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Article
April 1941

PULMONARY EMBOLISMAN EXPERIMENTAL STUDY OF VARIATIONS IN THE VOLUME BLOOD FLOW IN THE INFERIOR VENA CAVA OF THE DOG

Author Affiliations

OAK PARK, ILL.; CHICAGO
From the Department of Surgery of Rush Medical College of the University of Chicago.

Arch Surg. 1941;42(4):661-664. doi:10.1001/archsurg.1941.01210100021002
Abstract

In a publication1 on the prevention of pulmonary embolism some clinical evidence was brought forth to support the thesis that postoperative exercises are beneficial in preventing venous thrombosis. It was assumed that simultaneous deep breaths and active leg exercises taken at regular intervals would vary the blood flow in the pelvic venous cistern and "wash out" any accumulation of blood elements which might lead to beginning formation of thrombi. Although it was definitely stated in this publication that coincidence may have been a factor, in approximately 500 cases in which the patients took postoperative exercises there was no thrombophlebitis or pulmonary embolism. In 95 control cases of fractures of the back, pelvis, hip, femur or leg requiring complete immobilization there were 5 cases of thrombophlebitis, in 3 of which there were pulmonary emboli.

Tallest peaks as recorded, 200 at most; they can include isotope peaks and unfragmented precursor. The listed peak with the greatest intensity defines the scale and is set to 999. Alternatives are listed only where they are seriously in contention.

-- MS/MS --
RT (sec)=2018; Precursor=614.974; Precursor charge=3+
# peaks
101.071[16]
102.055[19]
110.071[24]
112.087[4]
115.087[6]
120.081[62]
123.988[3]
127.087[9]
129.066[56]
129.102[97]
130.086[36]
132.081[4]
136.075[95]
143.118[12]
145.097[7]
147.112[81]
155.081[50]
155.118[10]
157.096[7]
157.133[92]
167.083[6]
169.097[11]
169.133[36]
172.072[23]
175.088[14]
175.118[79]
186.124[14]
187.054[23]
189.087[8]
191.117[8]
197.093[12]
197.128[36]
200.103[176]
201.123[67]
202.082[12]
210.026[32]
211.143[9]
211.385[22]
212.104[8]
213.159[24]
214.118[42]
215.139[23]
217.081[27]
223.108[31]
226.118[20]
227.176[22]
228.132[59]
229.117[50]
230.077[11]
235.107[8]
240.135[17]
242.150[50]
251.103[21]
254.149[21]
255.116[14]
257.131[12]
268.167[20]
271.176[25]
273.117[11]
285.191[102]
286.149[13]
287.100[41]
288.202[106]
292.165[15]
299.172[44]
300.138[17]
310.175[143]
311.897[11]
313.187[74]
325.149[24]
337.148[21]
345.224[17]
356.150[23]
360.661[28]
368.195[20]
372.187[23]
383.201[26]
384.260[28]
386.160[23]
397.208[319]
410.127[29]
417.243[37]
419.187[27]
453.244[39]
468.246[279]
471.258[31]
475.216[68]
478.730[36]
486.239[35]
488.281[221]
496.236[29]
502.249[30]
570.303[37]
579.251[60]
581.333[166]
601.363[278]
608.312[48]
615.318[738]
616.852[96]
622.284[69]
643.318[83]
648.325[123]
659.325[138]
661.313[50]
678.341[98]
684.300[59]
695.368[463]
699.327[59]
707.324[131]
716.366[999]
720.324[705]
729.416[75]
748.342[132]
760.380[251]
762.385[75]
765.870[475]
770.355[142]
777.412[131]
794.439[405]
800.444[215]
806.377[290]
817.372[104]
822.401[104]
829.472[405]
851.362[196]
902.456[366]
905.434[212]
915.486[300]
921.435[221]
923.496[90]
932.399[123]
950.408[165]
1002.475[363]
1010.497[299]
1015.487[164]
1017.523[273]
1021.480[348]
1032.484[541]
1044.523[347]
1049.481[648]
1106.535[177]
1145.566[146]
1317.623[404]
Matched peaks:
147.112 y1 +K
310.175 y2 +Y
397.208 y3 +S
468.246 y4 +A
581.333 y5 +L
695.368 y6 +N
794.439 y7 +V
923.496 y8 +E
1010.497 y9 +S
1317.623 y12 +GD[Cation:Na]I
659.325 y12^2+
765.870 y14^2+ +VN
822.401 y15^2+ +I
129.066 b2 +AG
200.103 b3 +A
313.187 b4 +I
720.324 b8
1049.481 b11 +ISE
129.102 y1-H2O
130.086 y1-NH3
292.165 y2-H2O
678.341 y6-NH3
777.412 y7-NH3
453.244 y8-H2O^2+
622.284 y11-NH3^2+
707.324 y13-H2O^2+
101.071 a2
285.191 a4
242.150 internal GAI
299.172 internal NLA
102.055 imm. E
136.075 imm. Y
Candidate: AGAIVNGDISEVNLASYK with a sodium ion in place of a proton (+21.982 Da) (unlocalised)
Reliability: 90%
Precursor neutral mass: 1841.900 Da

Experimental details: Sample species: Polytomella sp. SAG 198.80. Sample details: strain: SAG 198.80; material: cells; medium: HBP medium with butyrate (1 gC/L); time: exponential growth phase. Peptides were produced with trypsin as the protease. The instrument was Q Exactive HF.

It is recognized that clinical application of a principle should follow experimental studies rather than deductive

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